Reliably checking if edited file is unsaved from the command line?

  • I have a script that modifies/adds to a raw file of writing ideas, but I found I forget to save that file before running the script again.

    So I thought I’d put in a stub to see if the file was in an unsaved state. Here is my PERL code (not that such a check has to be in PERL. I thought I’d show what I was trying to do):

    my $c;
    while ($c = <C>)
      if ($c =~ /flip.txt/)
        if ($c =~ /backupFilePath=\"[^\"]/i)
        Win32::MsgBox("Save wfl.txt before copying over", 0, "Less annoying than overwriting");

    Here I’m just checking the session.xml file and seeing if the flip.txt entry has a non-empty backupFilePath. And the code isn’t perfect, but it is a good first step. It works pretty well, unless I run the script and edit the file and quickly run the script again. Then, session.xml hasn’t updated soon enough.

    Is there a better way to check for if a file has been modified in Notepad++? This isn’t a huge deal for me, since 95% of the time it’ll work, and when it doesn’t, I can just re-delete the lines I got rid of. Still, I’d like to be more precise.


    (By the way, if you’re curious about the test case, my file takes in an argument, reads a complete list of English words, and then alphabetically writes out all words starting or ending with the argument-word, with a special annotation if (compound word without argument word) is a word itself. So sometimes I get a few ideas for words based on what my latest try gives me, and I can have binges of saving and deleting text.)

  • Your method will mostly work as long as you’ve got Settings > Preferences > Backup correctly enabled, and you have a short enough backup time. If you want to make sure it’s got enough time to register the changes in the file, add a sleep($time) before the check, where $time matches your NPP backup interval.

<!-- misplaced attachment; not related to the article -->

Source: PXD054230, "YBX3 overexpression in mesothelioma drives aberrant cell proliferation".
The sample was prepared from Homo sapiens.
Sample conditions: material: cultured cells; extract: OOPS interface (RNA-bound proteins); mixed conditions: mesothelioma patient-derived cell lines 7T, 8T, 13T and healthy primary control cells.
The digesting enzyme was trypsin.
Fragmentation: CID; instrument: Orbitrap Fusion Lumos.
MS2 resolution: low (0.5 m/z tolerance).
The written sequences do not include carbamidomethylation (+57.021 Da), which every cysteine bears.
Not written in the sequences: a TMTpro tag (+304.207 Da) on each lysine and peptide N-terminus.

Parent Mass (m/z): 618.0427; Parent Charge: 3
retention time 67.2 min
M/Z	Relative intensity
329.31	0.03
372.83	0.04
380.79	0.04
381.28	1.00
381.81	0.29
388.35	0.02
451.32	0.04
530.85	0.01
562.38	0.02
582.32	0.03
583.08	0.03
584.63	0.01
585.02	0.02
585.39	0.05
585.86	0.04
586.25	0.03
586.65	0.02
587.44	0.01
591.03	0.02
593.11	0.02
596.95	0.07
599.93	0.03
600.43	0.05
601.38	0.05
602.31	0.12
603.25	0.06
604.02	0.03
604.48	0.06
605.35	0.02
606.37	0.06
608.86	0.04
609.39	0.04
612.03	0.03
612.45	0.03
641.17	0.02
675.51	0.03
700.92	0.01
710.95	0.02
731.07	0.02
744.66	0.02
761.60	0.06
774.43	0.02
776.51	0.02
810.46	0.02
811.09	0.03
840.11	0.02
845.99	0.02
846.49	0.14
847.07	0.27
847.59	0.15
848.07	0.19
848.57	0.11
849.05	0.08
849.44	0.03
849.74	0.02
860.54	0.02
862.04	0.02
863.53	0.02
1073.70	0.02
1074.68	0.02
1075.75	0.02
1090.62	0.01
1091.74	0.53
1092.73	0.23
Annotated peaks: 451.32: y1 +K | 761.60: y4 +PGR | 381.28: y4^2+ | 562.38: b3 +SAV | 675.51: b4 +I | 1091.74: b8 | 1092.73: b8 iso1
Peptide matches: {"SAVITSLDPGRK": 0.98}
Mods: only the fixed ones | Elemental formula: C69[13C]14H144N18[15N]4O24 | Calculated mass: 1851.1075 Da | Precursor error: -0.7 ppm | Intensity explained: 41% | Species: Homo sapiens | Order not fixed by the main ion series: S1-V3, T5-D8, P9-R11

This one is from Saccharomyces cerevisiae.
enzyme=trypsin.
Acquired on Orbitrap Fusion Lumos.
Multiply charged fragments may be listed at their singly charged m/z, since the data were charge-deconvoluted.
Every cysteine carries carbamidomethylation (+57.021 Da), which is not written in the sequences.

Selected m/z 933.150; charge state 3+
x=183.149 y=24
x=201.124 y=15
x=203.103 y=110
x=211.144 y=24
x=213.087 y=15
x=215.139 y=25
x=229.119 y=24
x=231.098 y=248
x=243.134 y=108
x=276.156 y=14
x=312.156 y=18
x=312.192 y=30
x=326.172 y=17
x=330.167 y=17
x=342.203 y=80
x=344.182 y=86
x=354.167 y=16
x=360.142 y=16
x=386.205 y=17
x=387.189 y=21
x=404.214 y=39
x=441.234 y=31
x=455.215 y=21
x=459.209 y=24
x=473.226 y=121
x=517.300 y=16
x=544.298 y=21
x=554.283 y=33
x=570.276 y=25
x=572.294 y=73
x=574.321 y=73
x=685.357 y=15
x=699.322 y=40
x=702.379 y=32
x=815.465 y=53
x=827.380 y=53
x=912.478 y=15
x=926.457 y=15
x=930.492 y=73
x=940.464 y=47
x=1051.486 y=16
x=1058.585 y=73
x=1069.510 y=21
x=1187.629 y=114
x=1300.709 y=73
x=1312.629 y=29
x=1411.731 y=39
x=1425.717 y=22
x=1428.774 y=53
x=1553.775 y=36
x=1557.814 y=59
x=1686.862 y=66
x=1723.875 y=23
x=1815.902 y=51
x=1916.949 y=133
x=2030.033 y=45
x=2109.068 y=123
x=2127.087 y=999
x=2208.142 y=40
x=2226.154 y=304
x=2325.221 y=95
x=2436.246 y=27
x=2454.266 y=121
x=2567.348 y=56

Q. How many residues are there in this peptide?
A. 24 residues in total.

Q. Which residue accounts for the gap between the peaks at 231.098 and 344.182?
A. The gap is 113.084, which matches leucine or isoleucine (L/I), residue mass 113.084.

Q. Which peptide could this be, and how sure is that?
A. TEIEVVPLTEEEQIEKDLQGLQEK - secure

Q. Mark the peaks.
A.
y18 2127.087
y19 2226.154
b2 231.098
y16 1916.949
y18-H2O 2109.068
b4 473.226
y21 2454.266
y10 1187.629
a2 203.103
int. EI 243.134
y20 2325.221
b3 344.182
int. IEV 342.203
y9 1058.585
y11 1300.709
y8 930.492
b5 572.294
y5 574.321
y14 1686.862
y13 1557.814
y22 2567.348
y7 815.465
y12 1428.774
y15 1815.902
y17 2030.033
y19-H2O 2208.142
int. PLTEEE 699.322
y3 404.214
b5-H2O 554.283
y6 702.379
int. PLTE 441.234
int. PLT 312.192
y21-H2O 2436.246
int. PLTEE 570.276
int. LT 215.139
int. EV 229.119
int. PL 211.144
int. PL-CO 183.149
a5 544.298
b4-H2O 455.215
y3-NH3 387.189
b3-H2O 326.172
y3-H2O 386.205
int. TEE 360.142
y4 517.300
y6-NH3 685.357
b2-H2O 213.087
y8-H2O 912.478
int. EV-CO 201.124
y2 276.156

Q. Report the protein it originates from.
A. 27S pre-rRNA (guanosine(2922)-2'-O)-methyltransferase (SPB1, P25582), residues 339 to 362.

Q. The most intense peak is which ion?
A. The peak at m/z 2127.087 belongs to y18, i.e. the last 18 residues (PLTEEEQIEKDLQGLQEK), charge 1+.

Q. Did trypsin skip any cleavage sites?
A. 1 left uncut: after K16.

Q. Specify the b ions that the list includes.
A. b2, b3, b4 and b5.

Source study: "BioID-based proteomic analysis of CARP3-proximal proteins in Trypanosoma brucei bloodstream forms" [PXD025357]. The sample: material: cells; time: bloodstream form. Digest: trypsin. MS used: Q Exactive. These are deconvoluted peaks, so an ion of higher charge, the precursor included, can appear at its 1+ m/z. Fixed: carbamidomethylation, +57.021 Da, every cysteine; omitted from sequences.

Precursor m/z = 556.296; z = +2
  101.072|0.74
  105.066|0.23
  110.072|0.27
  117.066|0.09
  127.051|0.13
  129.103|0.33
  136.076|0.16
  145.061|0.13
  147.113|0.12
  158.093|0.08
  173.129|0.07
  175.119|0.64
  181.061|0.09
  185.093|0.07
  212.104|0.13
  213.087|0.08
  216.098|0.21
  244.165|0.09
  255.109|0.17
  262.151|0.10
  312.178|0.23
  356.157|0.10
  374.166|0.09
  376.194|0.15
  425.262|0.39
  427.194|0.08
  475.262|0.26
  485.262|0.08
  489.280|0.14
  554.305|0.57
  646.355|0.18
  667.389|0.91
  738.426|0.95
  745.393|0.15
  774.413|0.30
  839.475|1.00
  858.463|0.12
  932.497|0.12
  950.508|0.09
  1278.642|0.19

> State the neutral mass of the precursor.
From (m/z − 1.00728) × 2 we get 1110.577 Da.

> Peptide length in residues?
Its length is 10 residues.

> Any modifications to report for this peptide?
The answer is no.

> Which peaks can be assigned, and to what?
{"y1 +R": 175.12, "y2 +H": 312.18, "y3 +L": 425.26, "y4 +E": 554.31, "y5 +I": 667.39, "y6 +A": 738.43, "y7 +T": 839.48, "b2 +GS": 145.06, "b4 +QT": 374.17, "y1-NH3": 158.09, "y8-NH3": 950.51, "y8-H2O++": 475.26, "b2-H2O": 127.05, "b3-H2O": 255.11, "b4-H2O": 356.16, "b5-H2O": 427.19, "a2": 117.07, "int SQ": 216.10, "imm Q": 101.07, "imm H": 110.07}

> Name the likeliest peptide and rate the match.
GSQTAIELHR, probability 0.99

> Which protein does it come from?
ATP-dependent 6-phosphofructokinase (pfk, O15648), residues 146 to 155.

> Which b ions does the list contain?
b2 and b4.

I would probably add a test for existence of the backup file, not just it being listed in session.xml. (I just ran an experiment, and a minute after my most recent save, when the backup file was gone, session.xml still listed the backup file). I would also use -M to check the modified-time of both the original and the backup, since I found outdated “backups” in my backup directory that were months out of date (probably remained open after a reboot or crash).

    Also, if you find that the file hasn’t been saved yet, you could also use Win32::OLE or Win32::GuiTest to force NPP to save the file, if you wanted, instead of just pestering yourself with a message box. But that’s up to you.

    PS: Perl is not an acronym: “Perl” is the language, “perl” is the executable/interpreter, “PERL” is a backronym.